There is supposed to be a gap. As I understand it, EDM normally controls the probe to touch the work and then withdraws it to sustain an arc. Zero current means restrike, a short circuit means withdraw, and the region between is where activity occurs.
Yeah we have run it submerged in water. We actually added a build log after this was written wit some results testing a modulated signal. We have used 30VDC previously, but you are right it is a violent spark. We intend to play around with those inputs since we don’t have EDM experience and it’s surprisingly hard to find information online. If you have suggestions for voltage or signal modulation I’d love to hear it.
I have seen a fair bit of informed info on EDM in general from “tomp” on the LinuxCNC mailing list. For example, in this thread: https://sourceforge.net/p/emc/mailman/emc-users/thread/200708210833.06084.tomp-tag%40sbcglobal.net/#msg13917245 Other threads on EDM in that archive go in to details of the shape of the discharge voltage curves etc.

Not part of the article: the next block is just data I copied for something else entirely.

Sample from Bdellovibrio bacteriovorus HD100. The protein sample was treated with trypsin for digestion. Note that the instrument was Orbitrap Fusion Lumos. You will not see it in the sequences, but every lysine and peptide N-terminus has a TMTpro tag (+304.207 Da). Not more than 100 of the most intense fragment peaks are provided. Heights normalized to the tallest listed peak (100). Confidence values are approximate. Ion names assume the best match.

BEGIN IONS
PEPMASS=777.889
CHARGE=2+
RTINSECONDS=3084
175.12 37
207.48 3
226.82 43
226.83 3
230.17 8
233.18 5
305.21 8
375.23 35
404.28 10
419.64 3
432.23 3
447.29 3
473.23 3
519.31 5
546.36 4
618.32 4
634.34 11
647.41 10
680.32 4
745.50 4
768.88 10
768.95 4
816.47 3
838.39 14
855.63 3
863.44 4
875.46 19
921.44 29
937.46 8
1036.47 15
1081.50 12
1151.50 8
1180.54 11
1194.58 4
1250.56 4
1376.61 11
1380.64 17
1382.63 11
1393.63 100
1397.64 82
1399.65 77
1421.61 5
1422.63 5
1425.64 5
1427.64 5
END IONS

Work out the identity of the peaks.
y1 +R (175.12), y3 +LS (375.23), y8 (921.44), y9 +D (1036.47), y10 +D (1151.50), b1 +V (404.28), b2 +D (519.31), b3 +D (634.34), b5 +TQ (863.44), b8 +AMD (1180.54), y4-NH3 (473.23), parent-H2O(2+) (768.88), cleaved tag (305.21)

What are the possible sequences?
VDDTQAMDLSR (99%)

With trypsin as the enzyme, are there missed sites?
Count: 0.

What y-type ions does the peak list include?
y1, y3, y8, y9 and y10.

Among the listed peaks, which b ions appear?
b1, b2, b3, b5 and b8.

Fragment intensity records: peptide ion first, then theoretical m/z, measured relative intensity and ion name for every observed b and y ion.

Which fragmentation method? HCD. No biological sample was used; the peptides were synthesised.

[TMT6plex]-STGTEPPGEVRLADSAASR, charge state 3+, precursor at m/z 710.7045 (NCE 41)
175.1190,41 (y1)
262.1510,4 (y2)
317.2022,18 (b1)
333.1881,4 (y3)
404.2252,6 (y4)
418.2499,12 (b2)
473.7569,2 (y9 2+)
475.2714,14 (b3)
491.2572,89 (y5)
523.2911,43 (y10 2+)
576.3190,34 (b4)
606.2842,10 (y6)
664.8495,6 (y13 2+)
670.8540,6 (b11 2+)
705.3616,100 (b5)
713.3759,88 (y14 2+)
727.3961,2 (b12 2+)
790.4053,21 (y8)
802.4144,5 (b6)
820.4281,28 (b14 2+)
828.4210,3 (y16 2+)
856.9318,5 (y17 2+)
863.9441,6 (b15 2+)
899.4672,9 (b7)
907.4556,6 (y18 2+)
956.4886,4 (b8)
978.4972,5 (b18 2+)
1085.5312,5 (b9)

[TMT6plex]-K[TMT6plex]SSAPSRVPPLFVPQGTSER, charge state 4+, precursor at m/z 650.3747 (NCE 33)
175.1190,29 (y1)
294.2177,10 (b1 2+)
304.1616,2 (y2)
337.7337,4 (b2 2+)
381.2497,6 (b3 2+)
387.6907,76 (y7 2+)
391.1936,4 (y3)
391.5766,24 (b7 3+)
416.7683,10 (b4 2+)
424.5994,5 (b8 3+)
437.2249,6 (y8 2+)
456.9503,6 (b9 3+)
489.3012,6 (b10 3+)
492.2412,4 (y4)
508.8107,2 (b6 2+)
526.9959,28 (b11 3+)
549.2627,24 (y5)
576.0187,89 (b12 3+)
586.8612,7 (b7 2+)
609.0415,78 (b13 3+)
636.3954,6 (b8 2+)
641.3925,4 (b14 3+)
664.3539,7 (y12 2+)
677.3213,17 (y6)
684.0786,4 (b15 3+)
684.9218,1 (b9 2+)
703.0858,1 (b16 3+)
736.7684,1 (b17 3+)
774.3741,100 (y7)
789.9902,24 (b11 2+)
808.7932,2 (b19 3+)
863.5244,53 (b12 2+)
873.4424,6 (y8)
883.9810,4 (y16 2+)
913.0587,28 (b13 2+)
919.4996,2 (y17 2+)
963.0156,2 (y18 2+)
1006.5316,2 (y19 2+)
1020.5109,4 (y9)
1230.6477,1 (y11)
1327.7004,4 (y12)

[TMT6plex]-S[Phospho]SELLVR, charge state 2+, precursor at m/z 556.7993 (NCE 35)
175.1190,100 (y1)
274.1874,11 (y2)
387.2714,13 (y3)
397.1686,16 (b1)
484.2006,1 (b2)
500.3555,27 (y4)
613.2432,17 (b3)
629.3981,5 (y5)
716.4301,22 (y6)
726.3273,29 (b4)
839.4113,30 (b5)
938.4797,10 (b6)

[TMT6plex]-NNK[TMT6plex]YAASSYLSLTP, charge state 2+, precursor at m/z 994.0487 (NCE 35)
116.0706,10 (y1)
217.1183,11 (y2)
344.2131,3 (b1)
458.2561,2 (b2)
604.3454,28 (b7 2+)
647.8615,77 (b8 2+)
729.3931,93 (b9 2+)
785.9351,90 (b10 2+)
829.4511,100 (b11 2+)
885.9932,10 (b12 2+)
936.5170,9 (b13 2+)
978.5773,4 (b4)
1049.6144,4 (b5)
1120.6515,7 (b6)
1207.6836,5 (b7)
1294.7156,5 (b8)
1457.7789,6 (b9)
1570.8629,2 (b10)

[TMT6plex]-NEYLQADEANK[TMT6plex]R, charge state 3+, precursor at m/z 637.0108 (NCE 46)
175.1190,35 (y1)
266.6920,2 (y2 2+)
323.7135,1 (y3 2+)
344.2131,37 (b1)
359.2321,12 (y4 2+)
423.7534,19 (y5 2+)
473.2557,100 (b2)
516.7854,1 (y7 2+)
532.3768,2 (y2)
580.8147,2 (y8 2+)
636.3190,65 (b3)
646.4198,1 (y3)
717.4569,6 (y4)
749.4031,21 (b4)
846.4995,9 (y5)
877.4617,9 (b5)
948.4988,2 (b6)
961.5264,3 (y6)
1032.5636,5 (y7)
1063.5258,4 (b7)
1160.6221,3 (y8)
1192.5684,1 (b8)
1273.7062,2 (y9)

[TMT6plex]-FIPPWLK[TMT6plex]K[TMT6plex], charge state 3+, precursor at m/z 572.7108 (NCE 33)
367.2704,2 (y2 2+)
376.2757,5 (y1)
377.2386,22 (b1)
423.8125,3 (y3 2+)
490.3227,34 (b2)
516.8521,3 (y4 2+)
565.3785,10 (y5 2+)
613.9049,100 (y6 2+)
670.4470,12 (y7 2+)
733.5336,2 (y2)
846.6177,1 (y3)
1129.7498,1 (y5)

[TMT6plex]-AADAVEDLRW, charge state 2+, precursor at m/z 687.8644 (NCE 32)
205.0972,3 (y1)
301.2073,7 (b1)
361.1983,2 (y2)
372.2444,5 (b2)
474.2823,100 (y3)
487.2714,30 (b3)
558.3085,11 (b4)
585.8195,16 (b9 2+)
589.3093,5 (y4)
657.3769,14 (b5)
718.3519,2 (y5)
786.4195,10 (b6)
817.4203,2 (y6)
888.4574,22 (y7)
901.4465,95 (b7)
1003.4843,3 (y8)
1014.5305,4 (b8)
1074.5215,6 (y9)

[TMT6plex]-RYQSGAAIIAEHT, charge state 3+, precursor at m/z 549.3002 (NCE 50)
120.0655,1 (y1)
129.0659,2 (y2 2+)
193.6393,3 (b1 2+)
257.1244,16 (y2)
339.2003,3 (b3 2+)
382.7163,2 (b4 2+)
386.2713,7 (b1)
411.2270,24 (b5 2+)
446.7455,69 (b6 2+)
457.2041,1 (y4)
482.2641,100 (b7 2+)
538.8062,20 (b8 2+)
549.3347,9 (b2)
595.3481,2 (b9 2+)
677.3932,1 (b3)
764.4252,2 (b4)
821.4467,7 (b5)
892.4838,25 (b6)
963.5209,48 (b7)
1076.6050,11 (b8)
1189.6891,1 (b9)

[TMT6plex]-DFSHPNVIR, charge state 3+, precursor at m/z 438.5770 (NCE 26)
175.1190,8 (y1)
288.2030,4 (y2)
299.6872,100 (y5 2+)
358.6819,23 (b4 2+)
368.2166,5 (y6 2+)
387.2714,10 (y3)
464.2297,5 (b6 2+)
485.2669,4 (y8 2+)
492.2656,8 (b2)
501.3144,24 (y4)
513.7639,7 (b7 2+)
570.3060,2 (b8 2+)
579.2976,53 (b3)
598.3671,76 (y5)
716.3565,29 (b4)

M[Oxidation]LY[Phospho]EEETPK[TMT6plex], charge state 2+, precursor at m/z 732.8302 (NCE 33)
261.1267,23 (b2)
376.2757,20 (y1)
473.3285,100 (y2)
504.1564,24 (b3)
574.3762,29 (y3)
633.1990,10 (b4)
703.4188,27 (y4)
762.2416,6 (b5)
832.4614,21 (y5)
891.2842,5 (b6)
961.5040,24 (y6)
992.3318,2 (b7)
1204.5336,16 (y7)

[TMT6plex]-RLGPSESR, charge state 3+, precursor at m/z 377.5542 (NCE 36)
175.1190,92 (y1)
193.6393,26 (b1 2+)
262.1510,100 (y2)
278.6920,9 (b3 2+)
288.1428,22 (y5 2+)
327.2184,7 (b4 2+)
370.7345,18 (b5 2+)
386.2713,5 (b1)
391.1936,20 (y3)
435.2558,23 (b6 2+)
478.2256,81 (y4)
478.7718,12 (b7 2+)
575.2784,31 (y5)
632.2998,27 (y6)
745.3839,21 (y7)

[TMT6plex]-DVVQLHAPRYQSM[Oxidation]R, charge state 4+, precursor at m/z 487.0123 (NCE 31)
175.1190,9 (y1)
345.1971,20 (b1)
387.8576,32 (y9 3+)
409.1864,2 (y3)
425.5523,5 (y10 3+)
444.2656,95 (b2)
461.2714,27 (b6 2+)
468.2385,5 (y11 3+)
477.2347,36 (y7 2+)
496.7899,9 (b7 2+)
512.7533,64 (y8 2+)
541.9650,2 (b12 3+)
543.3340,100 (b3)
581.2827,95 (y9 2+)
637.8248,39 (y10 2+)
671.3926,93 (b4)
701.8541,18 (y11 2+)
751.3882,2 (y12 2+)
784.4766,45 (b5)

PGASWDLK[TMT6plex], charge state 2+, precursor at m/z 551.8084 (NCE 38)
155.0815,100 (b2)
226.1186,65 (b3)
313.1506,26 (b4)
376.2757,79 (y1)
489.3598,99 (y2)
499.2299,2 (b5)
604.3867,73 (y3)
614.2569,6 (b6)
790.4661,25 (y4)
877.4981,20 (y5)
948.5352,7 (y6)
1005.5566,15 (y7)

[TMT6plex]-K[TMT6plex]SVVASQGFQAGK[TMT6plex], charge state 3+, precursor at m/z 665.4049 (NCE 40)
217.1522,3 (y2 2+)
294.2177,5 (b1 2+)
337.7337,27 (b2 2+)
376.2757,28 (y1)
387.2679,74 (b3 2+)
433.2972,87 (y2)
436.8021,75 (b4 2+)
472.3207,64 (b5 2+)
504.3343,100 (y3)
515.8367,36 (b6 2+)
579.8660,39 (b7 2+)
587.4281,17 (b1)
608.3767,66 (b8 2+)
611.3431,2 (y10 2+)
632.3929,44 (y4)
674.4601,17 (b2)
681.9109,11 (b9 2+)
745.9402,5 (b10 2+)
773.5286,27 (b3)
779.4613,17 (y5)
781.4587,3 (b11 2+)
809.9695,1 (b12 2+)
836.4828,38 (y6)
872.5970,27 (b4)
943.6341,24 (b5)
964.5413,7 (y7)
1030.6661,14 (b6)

The problem of “disconnected traces” can be probably fixed in software, by leaving bridges to be cut last. A PCB milling machine would probably be faster, and could also drill holes for through-hole components, but this approach has potential for very thin and close traces.
a brush, ring shaped around the electrode would sort most of the disconnect issues. I havnt read the article yet but experiments with DC both polarities and high and low frequency AC, to see 8f the arc can be tamed down. also worth trying Tig welding tungsten as it’s readily available, sharpens nice, and has purpose. made holders and collets.
Disconnected traces isn’t a problem if you raster rather than trace. I guess the optimum solution would be a hybrid raster / engrave approach.
If you trace the tracks like a milling machine or gcode plotter you will indeed isolate copper (though that might be helped by having a circular brush surrounding the electrode to provide the return path).
However, if you scan the pcb in a raster pattern like a laser engraver, one edge of the copper should always be connected to the unetched part and so be able to complete the circuit.
I wondered about this a while ago (but all credit to Jake for actually trying it) and wondered what electrode to use. I think graphite is used in some EDM systems as it burns slowly. Maybe a polymer/graphite lead from a propelling pencil would do ?